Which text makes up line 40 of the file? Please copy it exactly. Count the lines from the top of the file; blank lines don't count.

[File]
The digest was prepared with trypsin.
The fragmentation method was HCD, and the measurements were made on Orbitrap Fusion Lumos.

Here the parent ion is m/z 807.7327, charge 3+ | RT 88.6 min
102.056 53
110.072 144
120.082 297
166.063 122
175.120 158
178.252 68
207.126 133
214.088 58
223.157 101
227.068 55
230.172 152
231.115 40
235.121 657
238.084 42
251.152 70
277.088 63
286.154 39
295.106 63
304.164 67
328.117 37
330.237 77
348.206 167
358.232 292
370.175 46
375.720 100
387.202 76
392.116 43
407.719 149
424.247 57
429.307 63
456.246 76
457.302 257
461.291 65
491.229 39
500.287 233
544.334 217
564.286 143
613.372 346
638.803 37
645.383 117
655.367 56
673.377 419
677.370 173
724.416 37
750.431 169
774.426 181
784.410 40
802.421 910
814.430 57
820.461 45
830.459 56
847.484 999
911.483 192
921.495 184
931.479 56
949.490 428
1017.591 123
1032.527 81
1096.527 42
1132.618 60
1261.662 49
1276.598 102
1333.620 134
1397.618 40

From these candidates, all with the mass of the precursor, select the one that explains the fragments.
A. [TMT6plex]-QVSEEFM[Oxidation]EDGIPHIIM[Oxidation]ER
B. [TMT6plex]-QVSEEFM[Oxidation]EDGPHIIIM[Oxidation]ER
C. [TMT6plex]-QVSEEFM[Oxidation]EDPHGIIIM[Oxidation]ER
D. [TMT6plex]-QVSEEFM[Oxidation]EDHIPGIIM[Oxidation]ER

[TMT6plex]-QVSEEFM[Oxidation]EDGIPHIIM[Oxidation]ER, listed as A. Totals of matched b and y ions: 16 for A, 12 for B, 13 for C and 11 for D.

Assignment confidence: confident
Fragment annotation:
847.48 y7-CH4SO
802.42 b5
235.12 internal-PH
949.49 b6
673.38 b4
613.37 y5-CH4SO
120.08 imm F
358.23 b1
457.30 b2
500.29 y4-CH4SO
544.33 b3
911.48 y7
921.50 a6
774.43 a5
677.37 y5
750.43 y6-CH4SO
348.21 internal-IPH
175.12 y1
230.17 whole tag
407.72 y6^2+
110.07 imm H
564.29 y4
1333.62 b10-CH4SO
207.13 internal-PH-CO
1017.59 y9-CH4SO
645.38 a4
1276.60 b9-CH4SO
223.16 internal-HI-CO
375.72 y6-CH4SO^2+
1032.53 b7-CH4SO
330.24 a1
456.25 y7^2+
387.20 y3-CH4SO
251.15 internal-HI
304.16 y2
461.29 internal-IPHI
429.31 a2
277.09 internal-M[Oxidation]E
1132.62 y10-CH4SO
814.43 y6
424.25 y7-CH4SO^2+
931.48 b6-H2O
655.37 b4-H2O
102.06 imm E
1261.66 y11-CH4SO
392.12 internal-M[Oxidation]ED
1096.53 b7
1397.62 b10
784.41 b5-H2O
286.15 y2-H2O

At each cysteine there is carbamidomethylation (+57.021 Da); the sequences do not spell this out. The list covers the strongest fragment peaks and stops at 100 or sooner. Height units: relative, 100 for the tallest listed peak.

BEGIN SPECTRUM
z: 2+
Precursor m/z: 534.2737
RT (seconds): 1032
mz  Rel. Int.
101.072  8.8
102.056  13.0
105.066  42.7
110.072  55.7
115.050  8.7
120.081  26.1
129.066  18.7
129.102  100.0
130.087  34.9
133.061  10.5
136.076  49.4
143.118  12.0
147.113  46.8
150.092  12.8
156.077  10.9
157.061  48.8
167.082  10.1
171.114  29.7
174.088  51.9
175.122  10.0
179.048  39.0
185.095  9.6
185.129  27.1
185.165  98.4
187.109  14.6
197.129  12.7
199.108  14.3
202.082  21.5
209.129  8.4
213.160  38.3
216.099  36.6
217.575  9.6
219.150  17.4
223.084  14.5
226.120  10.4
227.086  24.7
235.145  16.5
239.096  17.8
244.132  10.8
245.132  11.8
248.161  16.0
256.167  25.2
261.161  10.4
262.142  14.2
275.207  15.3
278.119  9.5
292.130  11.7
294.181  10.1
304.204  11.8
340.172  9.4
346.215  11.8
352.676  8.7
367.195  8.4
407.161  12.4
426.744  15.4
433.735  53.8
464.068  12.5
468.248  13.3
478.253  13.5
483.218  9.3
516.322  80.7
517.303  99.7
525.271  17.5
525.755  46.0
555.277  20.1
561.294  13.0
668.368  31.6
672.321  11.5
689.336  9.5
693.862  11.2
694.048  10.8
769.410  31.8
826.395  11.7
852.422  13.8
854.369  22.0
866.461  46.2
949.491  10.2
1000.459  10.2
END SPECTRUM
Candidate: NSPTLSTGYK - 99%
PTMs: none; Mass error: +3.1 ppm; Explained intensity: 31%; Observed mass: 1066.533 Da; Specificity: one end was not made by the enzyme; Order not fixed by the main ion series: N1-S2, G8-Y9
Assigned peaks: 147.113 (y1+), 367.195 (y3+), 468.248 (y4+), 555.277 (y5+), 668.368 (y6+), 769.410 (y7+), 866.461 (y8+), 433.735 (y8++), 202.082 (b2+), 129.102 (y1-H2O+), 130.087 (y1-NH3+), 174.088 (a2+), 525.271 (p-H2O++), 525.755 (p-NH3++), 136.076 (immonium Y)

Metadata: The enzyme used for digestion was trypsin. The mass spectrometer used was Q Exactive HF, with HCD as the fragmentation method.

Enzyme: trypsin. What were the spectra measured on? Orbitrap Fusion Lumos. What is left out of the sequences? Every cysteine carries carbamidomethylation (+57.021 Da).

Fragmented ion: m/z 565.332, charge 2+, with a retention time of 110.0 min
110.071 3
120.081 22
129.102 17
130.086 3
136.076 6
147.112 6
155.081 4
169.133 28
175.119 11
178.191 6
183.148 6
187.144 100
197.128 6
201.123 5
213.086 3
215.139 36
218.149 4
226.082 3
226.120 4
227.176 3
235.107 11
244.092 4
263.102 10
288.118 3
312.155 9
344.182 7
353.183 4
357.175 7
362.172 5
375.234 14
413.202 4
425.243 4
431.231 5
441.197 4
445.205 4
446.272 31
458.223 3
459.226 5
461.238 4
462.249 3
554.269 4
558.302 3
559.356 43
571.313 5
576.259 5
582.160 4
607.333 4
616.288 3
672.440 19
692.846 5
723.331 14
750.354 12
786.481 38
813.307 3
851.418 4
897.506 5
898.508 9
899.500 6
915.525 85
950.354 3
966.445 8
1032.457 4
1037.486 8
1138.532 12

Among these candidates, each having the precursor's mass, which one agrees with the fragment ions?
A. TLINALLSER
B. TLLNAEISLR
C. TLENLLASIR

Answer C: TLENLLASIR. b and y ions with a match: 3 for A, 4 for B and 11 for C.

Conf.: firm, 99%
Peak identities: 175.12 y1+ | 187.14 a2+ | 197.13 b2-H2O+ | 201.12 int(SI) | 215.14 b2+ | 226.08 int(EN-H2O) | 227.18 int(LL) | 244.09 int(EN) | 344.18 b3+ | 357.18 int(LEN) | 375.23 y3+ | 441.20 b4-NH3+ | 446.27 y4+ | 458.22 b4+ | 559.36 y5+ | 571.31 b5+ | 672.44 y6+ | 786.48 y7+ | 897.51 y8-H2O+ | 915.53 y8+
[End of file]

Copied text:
564.286 143